Trapline, the new record from the Haisla Nation hip-hop duo Snotty Nose Rez Kids, begins with the sound of crackling fire and a voice speaking over a haunting synth patch: “The culture of the Haisla is built on respect. Respect for the land, the air, the water, the animals, and each other. The wa’wais is a track of land; today it’s known as a trapline. That wa’wais is owned by a clan member. The wa’wais boundaries are from sea to the mountaintops. The wa’wais will be protected for future generations. We own only the responsibility to protect the land, the sea, and the air, and all that live within it, for future generations.”
The voice belongs to the mother of Quinton “Yung Trybez” Nyce. Nyce, along with Darren “Young D” Metz, are the members of Snotty Nose Rez Kids, who hail from the British Columbia North Coast region of Canada, where the Haisla people live. Opening track “Wa’wais” establishes the record’s literal and spiritual frameworks: the importance of preserving the wa’wais, or trapline, is the guiding idea and principle, while the campfire audio and Nyce’s mother’s voice suggest a storytelling tradition rooted in matriarchal power, which couches the narrative arc of Trapline. “We wanted to make it like we’re telling a story around a fire, late at night,” says Metz. Nyce says it reminds him of the fires used to extract grease from oolichan fish, a traditional Haisla dietary staple. “Hearing that fire burning just made me feel like I was home,” he says.
Trapline is, like previous Snotty Nose Rez Kids productions, an uncompromising work. Nyce and Metz, riding the runaway success of their 2017 release The Average Savage, build worlds. Their music, structured on long, thunderous, Atlanta-style trap grooves, is humorous, cutting, incisive, and incredibly fun. “We’re finding our lane within a culture that isn’t ours,” Nyce says. Metz likens hip-hop to Haisla culture: “In hip-hop, we have an MC. In our culture, we have our storytellers. Hip-hop, you have a DJ. We have our drummers. Hip-hop, you have graffiti artists. We have our carvers. They have the b-boys, we have our pow wow dancers. It all goes hand-in-hand.”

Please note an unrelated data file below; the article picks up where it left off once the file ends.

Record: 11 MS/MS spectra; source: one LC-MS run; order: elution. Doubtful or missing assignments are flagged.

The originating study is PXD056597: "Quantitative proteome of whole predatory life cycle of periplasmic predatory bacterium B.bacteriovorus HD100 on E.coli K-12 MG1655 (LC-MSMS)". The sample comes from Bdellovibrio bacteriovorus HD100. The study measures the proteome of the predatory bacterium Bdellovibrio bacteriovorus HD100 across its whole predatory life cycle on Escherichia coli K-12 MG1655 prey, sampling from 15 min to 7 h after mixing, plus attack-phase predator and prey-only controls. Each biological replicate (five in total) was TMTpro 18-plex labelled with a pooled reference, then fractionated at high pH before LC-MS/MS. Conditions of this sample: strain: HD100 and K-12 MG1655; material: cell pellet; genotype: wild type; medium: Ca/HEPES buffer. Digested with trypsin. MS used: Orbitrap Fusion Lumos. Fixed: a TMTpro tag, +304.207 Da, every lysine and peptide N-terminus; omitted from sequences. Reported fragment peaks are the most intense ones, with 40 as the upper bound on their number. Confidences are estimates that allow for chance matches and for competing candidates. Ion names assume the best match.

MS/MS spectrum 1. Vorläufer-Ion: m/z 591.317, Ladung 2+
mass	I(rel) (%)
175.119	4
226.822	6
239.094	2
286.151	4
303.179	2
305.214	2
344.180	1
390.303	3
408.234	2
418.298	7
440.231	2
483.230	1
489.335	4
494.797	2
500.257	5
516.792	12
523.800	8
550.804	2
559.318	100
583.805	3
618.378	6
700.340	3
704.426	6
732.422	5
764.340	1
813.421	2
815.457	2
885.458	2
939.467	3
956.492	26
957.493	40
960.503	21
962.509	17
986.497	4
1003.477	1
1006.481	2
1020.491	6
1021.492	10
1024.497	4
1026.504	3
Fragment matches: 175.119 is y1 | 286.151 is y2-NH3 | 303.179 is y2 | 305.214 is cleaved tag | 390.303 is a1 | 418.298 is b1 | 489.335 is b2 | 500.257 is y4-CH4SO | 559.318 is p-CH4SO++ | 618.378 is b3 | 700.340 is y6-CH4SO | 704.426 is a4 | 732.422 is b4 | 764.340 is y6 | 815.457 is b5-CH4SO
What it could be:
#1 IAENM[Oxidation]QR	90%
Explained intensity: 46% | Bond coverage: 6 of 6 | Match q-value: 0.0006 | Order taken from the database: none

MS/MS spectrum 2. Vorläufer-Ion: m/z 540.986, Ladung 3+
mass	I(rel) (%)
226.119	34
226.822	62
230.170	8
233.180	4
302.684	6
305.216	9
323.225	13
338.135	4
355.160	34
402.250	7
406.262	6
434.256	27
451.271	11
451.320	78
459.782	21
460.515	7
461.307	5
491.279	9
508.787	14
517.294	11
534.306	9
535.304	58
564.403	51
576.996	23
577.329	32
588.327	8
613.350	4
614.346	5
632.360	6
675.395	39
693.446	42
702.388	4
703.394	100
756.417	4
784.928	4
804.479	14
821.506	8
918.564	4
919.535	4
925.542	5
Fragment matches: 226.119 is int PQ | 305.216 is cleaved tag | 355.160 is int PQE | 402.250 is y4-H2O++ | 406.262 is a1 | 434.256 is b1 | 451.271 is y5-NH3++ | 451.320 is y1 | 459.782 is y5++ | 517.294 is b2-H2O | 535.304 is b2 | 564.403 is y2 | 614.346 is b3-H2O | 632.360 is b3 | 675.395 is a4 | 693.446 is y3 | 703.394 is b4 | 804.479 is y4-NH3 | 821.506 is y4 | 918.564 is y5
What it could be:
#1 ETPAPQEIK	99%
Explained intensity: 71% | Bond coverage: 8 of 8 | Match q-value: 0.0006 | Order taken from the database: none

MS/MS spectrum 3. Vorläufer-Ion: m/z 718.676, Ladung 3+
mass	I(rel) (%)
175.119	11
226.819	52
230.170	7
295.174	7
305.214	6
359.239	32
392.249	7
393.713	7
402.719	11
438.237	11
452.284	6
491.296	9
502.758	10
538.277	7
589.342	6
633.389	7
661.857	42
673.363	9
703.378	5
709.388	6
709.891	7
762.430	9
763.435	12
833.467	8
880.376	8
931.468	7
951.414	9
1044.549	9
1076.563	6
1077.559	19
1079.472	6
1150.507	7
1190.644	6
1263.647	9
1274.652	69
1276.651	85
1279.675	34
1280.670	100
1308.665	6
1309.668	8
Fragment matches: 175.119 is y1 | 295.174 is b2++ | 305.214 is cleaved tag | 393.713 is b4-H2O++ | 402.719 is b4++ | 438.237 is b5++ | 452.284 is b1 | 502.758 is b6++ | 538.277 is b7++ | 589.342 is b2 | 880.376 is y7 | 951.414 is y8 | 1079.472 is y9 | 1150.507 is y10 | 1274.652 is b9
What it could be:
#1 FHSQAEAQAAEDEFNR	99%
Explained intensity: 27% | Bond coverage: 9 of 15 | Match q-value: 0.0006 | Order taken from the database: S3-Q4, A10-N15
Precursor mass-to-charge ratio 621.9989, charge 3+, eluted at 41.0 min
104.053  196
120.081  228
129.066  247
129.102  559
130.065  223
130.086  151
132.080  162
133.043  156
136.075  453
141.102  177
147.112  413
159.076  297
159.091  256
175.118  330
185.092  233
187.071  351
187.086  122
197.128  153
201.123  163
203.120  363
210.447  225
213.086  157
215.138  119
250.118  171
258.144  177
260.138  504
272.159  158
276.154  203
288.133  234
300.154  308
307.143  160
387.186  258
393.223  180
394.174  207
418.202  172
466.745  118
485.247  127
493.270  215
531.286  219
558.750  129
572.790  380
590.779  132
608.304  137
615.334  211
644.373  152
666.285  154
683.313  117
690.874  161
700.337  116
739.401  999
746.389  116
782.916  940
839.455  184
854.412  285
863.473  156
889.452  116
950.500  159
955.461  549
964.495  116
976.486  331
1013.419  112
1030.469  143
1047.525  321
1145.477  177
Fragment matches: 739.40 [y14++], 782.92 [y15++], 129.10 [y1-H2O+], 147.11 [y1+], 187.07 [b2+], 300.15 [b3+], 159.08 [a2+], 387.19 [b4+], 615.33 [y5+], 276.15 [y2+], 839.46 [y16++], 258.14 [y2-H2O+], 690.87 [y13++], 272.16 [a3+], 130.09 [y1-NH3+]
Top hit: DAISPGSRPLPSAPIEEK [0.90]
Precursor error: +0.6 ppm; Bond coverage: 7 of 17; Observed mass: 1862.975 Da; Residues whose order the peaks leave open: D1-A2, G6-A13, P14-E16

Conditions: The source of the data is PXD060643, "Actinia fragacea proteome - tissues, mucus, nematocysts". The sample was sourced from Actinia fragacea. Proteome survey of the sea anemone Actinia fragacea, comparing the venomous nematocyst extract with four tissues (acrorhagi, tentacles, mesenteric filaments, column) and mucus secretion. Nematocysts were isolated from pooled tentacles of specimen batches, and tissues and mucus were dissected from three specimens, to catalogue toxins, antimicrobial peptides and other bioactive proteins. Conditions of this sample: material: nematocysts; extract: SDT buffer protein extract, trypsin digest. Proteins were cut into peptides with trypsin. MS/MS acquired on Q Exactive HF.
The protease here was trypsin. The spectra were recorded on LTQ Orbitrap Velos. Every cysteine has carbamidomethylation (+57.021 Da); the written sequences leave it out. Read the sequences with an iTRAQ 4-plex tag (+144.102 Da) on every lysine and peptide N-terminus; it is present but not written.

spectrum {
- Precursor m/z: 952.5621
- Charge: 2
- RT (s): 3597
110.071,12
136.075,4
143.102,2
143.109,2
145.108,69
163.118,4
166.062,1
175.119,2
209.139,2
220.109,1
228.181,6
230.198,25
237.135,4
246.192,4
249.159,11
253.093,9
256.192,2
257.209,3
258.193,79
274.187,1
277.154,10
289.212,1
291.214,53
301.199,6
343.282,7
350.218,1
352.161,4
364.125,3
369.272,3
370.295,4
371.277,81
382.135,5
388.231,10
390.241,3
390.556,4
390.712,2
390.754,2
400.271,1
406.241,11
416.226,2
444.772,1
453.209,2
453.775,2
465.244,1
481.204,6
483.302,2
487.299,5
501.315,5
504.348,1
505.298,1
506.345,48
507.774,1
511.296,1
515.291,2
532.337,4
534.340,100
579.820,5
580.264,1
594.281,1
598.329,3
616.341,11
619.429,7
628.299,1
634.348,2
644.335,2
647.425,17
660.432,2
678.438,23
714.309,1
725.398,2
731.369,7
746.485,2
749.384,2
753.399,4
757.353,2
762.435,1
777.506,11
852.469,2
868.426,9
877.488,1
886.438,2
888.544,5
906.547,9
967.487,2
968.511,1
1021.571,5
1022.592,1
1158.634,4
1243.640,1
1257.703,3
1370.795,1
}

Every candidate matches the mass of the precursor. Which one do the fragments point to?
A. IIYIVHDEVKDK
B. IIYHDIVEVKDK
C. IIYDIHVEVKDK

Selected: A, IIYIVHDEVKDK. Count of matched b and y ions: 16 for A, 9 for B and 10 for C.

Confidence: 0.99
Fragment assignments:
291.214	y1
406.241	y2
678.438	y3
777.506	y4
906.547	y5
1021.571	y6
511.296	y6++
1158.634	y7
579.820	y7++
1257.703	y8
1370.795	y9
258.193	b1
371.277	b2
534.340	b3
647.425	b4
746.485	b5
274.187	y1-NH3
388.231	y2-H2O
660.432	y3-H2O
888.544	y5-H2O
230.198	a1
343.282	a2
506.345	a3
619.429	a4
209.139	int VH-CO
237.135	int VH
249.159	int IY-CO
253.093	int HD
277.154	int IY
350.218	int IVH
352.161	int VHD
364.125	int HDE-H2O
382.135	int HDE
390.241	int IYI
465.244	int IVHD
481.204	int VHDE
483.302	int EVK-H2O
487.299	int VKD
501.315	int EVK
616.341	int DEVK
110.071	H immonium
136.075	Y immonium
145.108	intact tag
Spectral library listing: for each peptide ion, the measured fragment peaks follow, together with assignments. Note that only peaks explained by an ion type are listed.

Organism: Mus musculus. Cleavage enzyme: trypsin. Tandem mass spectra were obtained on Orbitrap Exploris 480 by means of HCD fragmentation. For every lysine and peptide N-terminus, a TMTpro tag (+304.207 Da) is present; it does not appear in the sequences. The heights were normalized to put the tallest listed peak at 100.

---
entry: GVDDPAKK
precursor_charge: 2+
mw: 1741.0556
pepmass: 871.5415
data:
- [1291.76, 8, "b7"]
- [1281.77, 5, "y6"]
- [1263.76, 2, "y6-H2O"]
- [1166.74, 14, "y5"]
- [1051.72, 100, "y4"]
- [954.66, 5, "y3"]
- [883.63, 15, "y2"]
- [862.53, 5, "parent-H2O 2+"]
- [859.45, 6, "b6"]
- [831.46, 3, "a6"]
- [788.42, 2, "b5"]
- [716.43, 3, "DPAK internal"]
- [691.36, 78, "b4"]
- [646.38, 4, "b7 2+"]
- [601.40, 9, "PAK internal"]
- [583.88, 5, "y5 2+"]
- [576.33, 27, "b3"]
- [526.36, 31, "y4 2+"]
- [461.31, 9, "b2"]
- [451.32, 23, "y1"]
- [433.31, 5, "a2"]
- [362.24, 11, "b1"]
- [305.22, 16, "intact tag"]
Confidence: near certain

Nyce and Metz explain that they’ve been working on Trapline for nearly two years. It was initially set to be released under a different title, but recent events in the lands now known as the Canadian province British Columbia prompted a change in direction—specifically, a proposed pipeline project would barge through First Nations across the province, including Haisla territory in Kitamaat. In January, Canadian police forced their way onto Wet’suwet’en land at the Gidimt’en checkpoint, destroying and preventing access to some of their traplines. Nyce explains that there are 54 traplines in Haisla territory: “Those traplines, those are what our people used to live off of and those are what our people used to protect. We didn’t have the right to those lands, we had the right to protect those lands.” The cover art for Trapline shows a clan member responsible for protecting one such trapline.
“We have a divide in our community right now between pro-pipeline and anti-pipeline people,” continues Nyce. He says the record is “a reminder to our people that the lands that we come from come with responsibilities that are passed down from our ancestors, to preserve these territories for future generations.”
Trapline is an 18-track manifestation of this commitment, Nyce and Metz trampling colonial structures with pride, resistance, and solidarity. “Son Of A Matriarch,” which features dynamite Toronto rap collective The Sorority, hypes inclusive, decolonized feminism and fires off at the patriarchy, while “Creator Made An Animal” finds Chilliwack rapper Boslen opening with a blistering verse before Metz takes over, memorializing his baba’o, which means grandfather in Haisla. A host of other guests, including Kimmortal, Tanya Tagaq, Brevner, and Cartel Madras, fill out the record. “It’s a reminder to people across Turtle Island, and more specifically to our people of color brothers and sisters, that we come from the same struggles, and we’re gonna come out of it alright if we unify,” Nyce says. “We’re all trying to heal.”
Metz pays tribute to his mama’o, or grandmother, with two skits in the middle of the record. Both are spoken by his mama’o, who helped author a Haisla dictionary; one is in Haisla, and one is in English. “Your baba’o would’ve been so proud of you now,” she starts. “I know he would’ve been sitting here so proud of you for all you’ve done, and you’ve still got a long ways to go.” Metz explains that capturing her voice on the record was important. “It was a big hit to lose my baba’o,” he says. “To hear my gran speak on him, it really hit home, because we never really had that talk until we recorded that.
“I wish I could’ve done that with my baba, but it is what it is. We made sure to get the people that we loved most on this one, and let ‘em know just how much we love ‘em.”